Here at 10×10 Room, we were pretty excited about the recently-released Chrome Web Store, which takes core ideas from the iTunes Store and applies them to distributing web apps. CWS also holds out the promise of getting those same apps immediately in front of Chrome OS users once that operating system starts becoming available. That ought to be great news for web game developers like ourselves, and in fact we spent some time in the developer program for CWS before deciding our release schedule was too different from Google’s to make it worthwhile to launch within CWS.
Unfortunately, the reality of the Chrome Web Store, as it stands, is a little disappointing. The core problem: it’s really hard to find anything beyond a top tier of featured apps. Say, for example, you are interested in finding a new game. You click on Games, and see something like this:
Okay, this looks familiar… very iTunes-like. I think I want an action game. Let’s look at the Arcade & Action section. Well, none the first five games in this section look interesting, so I’ll dig deeper.
Uhm. How do I dig deeper? Where’s the “more” link, or pagination to the next 5 of 322 apps that might be classified as Arcade & Action? The answer: you can’t. The UI will not let you browse.
It gets worse. Say somebody tells me about a game called Lockmaster, but by the time I get home, I can’t for the life of me remember more than that it was “Lock”-something. But hey, there’s a handy search box on the front page of the CWS. Google is good at search, right?
As it turns out, not always. If I type in “Lock”, I get a bunch of results, but none of them are Lockmaster. In fact, the Google folks have stated in the forums that search takes place on whole words only! It looks to see if the search term you entered is in the title of the app, or in the short or long description you supplied. Better hope your game’s name is both really memorable, and easy to spell.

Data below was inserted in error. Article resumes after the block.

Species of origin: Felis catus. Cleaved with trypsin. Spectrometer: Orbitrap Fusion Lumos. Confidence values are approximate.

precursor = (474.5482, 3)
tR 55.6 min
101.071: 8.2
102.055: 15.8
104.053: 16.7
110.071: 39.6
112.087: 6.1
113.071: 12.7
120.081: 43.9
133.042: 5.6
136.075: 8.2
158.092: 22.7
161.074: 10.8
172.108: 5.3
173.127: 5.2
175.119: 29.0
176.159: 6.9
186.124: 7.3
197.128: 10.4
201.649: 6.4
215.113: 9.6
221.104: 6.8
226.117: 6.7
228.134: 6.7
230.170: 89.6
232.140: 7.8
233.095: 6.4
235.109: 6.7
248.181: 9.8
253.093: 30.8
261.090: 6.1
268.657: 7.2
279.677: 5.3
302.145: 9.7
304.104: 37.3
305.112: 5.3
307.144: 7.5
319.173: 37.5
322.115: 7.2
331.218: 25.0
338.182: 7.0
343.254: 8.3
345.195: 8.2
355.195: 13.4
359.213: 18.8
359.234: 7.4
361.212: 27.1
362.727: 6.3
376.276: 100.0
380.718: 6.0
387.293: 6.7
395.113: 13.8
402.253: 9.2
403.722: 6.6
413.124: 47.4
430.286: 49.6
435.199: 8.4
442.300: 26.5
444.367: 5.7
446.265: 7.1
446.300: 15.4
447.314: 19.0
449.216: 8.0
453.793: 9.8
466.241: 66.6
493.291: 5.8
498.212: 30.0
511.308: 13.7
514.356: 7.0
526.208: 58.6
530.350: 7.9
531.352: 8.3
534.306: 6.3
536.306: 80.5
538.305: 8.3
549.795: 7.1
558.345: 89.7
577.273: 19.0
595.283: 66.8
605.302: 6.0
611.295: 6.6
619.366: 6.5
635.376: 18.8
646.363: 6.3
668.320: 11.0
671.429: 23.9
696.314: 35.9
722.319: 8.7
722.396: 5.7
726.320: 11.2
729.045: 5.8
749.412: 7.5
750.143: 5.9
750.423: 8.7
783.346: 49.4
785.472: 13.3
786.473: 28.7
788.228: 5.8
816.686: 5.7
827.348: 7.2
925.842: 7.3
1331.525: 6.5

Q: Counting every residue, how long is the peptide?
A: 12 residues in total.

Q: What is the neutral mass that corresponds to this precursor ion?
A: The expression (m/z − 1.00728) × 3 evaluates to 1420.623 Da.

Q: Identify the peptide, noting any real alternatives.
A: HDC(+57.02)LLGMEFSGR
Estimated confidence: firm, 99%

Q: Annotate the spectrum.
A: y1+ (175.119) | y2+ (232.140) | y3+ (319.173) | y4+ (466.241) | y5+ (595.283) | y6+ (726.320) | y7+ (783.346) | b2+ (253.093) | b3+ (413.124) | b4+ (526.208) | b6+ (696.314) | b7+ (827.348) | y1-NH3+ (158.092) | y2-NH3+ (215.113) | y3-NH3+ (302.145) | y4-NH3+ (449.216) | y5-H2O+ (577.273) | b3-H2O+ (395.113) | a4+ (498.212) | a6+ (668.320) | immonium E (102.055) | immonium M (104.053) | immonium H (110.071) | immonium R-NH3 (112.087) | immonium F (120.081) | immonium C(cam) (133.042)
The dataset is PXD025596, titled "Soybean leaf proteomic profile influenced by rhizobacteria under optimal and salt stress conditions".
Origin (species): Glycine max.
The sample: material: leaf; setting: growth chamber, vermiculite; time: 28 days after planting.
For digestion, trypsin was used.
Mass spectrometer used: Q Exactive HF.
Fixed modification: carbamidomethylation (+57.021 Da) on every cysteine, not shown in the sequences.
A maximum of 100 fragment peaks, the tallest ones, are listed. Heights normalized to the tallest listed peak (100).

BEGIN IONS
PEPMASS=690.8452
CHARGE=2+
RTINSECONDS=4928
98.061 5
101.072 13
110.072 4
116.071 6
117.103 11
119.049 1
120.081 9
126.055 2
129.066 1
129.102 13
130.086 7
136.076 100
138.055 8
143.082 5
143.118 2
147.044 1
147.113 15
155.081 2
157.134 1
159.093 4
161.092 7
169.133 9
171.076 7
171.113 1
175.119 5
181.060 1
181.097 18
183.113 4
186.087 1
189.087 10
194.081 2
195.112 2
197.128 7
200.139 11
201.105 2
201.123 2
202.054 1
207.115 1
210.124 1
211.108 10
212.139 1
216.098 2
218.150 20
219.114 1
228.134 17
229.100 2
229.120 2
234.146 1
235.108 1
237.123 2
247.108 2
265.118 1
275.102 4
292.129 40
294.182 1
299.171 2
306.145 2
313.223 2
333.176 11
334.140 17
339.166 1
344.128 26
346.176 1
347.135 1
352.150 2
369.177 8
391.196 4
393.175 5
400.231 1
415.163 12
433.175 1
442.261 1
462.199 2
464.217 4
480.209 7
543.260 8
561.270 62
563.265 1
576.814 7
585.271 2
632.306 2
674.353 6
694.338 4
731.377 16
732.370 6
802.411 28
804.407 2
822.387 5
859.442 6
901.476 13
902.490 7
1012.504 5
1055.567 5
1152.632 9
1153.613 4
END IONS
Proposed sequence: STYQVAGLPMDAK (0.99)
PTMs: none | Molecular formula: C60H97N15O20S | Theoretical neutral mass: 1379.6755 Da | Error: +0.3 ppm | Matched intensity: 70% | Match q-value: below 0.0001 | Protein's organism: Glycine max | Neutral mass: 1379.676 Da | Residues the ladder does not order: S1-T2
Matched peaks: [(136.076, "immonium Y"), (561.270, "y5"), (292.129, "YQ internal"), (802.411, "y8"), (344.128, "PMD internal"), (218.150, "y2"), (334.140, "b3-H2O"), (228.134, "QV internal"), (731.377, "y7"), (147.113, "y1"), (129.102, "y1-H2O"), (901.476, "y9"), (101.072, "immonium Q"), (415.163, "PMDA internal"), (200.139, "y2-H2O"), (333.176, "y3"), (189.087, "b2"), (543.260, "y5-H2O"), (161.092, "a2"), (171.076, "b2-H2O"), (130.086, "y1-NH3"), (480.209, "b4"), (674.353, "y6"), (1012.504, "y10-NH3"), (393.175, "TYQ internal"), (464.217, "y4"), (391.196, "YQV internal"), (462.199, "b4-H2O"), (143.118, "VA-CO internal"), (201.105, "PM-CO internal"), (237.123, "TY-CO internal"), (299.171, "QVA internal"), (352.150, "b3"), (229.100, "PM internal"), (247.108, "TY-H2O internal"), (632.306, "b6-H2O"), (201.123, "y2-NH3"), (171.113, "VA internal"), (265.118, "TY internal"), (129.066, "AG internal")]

Whatever else is good or bad about the Google Web Store – and there’s plenty more to say on both sides of this one – they made two fundamental errors with their merchandising, both of which are attributable to an odd decision to discount the long tail. First, they made it impossible to browse deep into their store. If we feel like wandering around the store, well, too bad: there are many aisles, but each one is about a foot long. Second, if we have an idea of what we are looking for, and decide to use the search function, it behaves like search from the 1.0 days, incapable of grasping remarkably basic stuff like partial word matches. If we ask an associate to look for something in the warehouse, we’d better have an exact name and spelling ready! These would be important gripes with any web buying experience, but they are difficult to understand coming from Google, given that helping users find what they are looking is Google’s core competency.
The good news is that fixing these problems is nearly trivial, so I have high hopes that we will see fixes soon. It’s a shame they weren’t dealt with before launch, though, as they not only hurt the chances of most games (and apps) getting noticed, but also leave the user with a sense that the store is very shallow, which is surely not what Google has in mind. I hope we see improvement soon.